They reported that up to 10 percent of the total spilled oil—which was officially estimated at 100 million gallons (380 million liters)—had settled onto the seafloor.
It usually takes weeks to months to reach the bottom. So "in some unknown way, oil was being packaged into marine snow and transported to the seafloor" within days of the disaster, says Uta Passow, a biological oceanographer at the University of California, Santa Barbara.
By recreating the recipe of sea snot, marine snow, oil, and clay in lab experiments, the team simulated the process on a smaller scale—and solved the mystery, Passow says.
Three published scientific papers have detailed how the marine snowstorm ferried oil to the seafloor. Bottom sediments contained byproducts of oil linked to the BP well and algae that live only at the Gulf's surface.
BP disputes those findings.
"While marine snow is a known phenomenon, there is no evidence that it has contributed to the deposition of 'pools of oil' on the seabed floor," said Geoff Morrell, BP's senior vice president for U.S. Communications and External Affairs.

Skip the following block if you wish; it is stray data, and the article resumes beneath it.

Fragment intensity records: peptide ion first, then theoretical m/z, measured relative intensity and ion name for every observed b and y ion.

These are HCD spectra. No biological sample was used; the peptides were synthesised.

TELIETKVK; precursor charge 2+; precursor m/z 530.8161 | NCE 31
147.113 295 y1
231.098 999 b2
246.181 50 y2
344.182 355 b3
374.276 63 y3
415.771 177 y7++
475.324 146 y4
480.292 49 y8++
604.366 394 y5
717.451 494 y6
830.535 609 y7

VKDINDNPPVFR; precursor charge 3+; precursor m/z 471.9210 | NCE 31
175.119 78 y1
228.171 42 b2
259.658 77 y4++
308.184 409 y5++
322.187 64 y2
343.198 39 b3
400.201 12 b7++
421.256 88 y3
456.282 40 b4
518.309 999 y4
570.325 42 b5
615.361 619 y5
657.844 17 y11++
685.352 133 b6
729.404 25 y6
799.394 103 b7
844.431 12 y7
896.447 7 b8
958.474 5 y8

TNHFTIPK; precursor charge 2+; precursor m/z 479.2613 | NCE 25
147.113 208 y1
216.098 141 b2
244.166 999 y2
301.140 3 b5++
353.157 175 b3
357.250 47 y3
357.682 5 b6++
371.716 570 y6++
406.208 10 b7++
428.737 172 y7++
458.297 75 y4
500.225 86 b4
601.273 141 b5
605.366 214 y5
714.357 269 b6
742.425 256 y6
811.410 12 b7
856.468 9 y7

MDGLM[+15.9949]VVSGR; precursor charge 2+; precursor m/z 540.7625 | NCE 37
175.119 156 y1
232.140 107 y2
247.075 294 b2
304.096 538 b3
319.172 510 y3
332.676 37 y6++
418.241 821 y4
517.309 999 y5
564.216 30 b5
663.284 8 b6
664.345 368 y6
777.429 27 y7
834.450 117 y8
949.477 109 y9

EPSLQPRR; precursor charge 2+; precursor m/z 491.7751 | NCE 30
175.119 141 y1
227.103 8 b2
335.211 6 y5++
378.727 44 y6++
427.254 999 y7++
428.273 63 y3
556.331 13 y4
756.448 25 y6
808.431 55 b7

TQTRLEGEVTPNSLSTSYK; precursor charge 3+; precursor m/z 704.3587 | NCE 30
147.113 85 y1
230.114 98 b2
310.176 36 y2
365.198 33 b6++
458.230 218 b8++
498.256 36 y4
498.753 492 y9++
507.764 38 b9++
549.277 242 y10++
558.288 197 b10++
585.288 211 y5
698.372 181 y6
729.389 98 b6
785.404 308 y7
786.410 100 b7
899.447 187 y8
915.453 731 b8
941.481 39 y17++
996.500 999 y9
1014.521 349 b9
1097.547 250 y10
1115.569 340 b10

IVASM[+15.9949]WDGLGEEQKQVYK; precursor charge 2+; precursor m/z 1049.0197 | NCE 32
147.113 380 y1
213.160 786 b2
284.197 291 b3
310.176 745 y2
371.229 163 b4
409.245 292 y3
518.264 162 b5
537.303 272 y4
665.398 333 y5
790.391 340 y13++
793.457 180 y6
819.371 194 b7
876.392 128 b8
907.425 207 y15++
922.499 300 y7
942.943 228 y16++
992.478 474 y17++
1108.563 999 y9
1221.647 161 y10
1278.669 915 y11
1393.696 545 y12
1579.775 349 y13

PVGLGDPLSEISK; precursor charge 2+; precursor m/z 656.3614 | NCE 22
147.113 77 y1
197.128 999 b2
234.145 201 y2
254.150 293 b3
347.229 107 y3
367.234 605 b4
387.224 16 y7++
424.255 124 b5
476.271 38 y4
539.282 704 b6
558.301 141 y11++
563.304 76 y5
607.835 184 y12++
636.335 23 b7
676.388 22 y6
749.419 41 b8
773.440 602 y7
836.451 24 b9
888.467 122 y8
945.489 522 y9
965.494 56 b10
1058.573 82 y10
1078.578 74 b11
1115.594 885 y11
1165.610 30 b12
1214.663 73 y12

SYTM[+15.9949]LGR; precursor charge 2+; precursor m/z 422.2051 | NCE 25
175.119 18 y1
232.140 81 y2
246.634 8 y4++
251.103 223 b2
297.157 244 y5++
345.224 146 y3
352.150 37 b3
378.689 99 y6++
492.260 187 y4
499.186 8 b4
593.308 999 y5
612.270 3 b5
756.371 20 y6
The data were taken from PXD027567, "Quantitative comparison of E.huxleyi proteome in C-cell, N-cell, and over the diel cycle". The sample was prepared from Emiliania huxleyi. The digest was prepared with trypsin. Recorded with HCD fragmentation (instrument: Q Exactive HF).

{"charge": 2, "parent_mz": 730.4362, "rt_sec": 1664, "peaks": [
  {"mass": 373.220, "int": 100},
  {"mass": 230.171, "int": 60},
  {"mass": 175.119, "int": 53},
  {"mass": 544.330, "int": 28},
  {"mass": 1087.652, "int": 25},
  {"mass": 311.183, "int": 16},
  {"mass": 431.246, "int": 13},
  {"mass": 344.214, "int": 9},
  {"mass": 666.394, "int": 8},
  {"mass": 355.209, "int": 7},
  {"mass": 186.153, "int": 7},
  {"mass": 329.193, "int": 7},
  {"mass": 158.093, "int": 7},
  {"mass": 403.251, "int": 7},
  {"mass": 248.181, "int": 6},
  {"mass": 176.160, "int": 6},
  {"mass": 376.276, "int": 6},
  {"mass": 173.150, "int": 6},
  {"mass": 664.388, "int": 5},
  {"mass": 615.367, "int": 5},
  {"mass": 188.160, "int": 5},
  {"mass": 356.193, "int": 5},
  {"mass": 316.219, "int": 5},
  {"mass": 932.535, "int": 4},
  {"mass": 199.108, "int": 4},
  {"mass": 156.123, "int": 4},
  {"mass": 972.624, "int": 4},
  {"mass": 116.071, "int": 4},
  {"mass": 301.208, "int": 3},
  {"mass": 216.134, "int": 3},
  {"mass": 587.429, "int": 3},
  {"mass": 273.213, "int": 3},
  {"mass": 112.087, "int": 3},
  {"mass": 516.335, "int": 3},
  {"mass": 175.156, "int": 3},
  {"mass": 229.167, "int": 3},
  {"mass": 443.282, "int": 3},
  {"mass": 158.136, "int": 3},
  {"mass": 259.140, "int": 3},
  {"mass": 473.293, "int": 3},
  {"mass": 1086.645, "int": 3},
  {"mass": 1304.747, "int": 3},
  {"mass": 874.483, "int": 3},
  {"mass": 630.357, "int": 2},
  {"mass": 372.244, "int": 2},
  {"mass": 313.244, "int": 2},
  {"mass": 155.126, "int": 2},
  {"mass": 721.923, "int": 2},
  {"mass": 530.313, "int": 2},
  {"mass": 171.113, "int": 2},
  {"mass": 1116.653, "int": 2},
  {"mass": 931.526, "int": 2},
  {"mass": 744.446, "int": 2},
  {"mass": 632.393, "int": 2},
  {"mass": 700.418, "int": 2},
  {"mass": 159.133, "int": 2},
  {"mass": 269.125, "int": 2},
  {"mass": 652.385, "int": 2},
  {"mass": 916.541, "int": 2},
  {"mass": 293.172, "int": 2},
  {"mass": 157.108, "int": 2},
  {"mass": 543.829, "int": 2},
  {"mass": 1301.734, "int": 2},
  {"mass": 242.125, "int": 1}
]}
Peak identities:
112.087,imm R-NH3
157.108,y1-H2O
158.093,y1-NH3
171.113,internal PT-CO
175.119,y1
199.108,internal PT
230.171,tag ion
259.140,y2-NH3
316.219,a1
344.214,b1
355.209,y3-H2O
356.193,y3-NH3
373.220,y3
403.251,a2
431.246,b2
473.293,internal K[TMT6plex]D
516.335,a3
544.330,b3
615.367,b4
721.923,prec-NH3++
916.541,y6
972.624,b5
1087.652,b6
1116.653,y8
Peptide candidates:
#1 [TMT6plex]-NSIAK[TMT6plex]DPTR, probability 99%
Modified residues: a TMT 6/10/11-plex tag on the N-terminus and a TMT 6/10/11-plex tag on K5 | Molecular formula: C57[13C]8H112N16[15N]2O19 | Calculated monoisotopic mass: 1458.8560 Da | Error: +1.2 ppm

"Extensive sampling and rigorous chemical analysis has shown that the only significant concentrations of Macondo oil that were found in sediments in the offshore environment were found in the vicinity of the wellhead," Morrell says. (See "First Gulf Oil Spill Anniversary: Resilience Amid Unknowns.")
Hollander disagrees, saying they used an "incredibly accurate" technology to date the oil in the sediments. "It's not our fantasy—we can see it, others have seen it," he says.
As for BP's claim that oil stayed near the well, that has "been fairly well dismissed," he adds. Last year, a team published evidence that a "plume" of hydrocarbons from the Macondo well contaminated about 1,200 square miles (3,200 square kilometers) of ocean floor.
Bad News for Bottom Dwellers
Once the oil settled onto the bottom of the northern Gulf of Mexico, some scientists say it nearly killed off a tiny bottom dweller.